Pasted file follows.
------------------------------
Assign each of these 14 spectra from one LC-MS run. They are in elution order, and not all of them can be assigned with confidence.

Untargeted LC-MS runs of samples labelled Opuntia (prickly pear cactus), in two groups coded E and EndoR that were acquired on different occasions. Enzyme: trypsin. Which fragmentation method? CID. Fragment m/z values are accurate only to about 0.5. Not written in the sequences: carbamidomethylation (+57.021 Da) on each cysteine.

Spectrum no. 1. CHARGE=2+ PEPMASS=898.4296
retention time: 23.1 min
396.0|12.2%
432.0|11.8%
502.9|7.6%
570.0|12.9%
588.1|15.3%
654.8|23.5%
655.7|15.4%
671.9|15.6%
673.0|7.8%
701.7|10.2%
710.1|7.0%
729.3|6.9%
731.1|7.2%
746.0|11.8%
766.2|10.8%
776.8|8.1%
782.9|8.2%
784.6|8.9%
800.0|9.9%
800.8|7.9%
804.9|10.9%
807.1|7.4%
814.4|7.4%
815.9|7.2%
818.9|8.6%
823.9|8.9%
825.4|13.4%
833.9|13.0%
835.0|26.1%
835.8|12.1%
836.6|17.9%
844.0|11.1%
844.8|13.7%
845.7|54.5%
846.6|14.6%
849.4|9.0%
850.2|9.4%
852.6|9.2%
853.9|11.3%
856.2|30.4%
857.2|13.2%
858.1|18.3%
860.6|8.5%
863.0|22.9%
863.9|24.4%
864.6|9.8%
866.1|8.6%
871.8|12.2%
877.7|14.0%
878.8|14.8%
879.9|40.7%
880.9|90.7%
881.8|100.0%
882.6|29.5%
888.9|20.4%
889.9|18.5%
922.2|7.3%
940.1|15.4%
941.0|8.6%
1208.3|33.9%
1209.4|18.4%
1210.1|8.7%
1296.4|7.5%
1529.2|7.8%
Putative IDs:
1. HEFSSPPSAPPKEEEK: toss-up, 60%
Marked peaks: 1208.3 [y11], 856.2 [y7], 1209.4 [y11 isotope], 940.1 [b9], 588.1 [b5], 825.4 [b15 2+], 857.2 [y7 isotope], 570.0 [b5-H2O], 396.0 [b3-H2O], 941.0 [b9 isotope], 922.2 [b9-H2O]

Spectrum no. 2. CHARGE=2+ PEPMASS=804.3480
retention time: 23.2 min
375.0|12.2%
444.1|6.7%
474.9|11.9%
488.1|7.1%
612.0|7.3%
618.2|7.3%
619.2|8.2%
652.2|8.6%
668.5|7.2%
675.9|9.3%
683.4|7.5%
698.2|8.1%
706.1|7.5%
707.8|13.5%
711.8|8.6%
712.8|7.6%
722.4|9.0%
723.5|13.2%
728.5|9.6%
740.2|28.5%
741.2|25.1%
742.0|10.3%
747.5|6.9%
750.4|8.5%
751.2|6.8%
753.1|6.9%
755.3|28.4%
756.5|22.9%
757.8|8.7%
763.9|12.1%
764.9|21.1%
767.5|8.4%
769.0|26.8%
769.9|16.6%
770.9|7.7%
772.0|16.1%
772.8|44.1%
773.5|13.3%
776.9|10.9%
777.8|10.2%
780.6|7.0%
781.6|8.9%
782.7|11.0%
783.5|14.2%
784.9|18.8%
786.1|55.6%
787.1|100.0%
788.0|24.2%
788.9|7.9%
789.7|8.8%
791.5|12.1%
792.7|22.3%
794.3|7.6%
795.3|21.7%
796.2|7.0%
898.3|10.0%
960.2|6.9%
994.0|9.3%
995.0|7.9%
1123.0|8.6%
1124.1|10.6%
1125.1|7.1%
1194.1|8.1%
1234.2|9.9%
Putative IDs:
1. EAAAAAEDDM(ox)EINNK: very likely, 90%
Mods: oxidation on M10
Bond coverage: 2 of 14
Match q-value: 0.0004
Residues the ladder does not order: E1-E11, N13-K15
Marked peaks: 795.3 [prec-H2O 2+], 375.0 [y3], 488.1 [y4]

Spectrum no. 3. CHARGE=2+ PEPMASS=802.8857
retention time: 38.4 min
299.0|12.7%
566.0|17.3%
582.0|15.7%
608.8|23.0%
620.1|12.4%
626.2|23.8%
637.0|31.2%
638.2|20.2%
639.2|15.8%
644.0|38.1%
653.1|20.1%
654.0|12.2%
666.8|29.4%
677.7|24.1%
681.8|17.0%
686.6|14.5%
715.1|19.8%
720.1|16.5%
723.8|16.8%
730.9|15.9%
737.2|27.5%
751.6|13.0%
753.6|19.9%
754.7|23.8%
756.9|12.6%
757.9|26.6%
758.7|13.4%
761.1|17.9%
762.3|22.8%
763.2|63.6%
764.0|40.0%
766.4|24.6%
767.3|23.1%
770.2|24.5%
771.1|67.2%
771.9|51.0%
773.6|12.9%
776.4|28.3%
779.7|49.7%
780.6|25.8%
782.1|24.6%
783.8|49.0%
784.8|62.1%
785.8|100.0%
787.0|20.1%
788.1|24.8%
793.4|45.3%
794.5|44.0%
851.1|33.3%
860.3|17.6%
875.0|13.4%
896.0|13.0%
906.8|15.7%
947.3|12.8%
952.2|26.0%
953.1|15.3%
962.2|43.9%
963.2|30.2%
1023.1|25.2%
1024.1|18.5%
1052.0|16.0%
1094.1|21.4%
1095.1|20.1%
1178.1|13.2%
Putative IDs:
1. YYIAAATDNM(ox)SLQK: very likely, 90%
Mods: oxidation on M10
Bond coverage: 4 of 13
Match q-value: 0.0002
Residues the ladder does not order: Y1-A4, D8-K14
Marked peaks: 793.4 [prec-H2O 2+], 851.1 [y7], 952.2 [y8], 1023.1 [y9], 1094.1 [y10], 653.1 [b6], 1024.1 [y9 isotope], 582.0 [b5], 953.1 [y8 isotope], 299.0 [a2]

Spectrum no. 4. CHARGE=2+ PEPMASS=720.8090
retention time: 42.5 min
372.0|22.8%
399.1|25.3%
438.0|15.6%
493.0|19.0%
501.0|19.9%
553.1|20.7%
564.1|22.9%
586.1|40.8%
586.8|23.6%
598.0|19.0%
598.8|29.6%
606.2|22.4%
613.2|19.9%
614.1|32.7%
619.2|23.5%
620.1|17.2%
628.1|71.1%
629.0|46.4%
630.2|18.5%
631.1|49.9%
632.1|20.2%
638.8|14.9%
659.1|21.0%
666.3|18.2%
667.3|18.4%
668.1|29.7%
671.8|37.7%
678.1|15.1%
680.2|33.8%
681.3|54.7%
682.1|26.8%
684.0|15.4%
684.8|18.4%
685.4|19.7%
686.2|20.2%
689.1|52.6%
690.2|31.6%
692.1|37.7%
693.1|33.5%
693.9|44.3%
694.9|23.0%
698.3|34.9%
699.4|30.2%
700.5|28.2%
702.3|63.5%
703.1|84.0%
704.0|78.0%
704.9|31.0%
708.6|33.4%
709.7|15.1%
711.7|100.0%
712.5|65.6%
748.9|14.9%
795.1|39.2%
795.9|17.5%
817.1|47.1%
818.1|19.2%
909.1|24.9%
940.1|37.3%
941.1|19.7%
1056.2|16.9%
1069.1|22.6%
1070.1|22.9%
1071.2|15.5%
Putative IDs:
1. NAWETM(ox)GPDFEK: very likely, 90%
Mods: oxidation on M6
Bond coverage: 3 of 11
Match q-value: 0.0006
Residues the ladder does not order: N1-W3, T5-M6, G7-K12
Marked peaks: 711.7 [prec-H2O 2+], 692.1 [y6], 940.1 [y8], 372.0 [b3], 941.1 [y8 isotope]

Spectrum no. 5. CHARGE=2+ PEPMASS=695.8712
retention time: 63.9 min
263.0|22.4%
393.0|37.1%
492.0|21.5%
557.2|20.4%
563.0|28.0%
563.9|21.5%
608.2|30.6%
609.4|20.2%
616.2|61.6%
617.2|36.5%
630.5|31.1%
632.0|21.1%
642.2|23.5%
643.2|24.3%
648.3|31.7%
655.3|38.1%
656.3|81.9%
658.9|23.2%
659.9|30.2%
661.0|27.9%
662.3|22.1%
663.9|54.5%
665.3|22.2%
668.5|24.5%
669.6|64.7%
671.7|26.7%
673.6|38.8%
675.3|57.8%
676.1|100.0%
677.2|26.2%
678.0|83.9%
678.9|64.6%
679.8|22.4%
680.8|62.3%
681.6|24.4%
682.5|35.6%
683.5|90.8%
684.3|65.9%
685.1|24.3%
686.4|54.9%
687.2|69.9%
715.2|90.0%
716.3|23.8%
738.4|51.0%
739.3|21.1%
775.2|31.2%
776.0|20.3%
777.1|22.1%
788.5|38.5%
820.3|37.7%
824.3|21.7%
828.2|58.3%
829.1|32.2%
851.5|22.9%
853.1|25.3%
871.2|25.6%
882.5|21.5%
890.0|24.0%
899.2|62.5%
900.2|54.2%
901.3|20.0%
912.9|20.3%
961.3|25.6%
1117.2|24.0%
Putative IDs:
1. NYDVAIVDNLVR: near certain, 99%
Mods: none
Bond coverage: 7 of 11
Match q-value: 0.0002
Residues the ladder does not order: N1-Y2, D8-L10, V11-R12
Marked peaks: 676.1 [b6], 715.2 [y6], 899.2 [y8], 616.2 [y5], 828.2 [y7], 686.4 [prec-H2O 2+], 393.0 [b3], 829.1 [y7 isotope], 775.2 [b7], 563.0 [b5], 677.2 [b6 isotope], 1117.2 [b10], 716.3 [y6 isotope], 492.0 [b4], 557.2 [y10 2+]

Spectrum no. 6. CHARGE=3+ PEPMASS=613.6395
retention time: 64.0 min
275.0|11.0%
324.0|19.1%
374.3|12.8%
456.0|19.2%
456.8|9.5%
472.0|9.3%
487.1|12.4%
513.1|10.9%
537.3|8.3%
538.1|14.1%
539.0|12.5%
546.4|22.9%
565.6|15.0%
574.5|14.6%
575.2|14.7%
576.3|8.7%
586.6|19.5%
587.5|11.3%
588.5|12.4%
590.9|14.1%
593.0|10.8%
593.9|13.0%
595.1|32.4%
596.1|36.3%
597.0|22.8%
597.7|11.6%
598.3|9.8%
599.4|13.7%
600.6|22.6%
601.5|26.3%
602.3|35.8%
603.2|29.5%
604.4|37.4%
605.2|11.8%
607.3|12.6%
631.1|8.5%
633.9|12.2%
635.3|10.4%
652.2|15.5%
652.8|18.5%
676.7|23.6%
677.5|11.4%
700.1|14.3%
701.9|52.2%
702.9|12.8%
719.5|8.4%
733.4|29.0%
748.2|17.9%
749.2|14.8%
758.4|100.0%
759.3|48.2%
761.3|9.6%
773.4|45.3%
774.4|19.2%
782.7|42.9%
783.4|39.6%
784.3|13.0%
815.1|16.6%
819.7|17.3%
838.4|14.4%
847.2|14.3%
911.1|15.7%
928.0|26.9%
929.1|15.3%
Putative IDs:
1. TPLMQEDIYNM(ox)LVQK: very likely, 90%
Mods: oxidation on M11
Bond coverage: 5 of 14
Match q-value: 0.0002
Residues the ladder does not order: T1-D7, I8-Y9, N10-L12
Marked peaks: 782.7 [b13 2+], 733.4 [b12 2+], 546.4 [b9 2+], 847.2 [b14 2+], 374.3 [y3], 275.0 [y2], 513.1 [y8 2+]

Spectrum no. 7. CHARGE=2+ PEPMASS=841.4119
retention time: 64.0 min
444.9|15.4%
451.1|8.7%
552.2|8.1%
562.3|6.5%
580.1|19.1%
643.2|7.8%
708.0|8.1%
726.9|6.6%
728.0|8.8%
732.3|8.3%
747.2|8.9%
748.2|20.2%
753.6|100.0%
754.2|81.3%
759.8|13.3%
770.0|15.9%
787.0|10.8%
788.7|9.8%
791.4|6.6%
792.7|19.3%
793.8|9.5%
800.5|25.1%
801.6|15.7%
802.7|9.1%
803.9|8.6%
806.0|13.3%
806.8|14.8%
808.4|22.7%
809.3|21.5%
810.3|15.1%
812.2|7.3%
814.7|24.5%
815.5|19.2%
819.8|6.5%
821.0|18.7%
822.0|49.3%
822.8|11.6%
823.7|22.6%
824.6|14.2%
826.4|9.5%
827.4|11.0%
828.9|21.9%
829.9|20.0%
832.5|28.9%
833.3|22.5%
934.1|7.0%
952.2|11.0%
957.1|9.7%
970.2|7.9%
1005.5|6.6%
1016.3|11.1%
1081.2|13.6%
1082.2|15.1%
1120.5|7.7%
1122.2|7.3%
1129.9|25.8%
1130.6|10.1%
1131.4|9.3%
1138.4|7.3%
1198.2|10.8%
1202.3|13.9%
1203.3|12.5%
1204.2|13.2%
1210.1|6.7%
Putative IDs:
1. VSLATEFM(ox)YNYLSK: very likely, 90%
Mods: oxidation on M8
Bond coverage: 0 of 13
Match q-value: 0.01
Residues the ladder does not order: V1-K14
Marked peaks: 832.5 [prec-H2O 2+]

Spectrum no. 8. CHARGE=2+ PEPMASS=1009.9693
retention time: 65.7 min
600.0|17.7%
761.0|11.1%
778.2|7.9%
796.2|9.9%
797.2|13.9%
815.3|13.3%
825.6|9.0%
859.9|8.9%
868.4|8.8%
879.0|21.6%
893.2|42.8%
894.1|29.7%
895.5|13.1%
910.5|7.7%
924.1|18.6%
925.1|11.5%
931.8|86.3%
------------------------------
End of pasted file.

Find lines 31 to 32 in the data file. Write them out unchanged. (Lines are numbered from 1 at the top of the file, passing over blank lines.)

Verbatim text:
825.4|13.4%
833.9|13.0%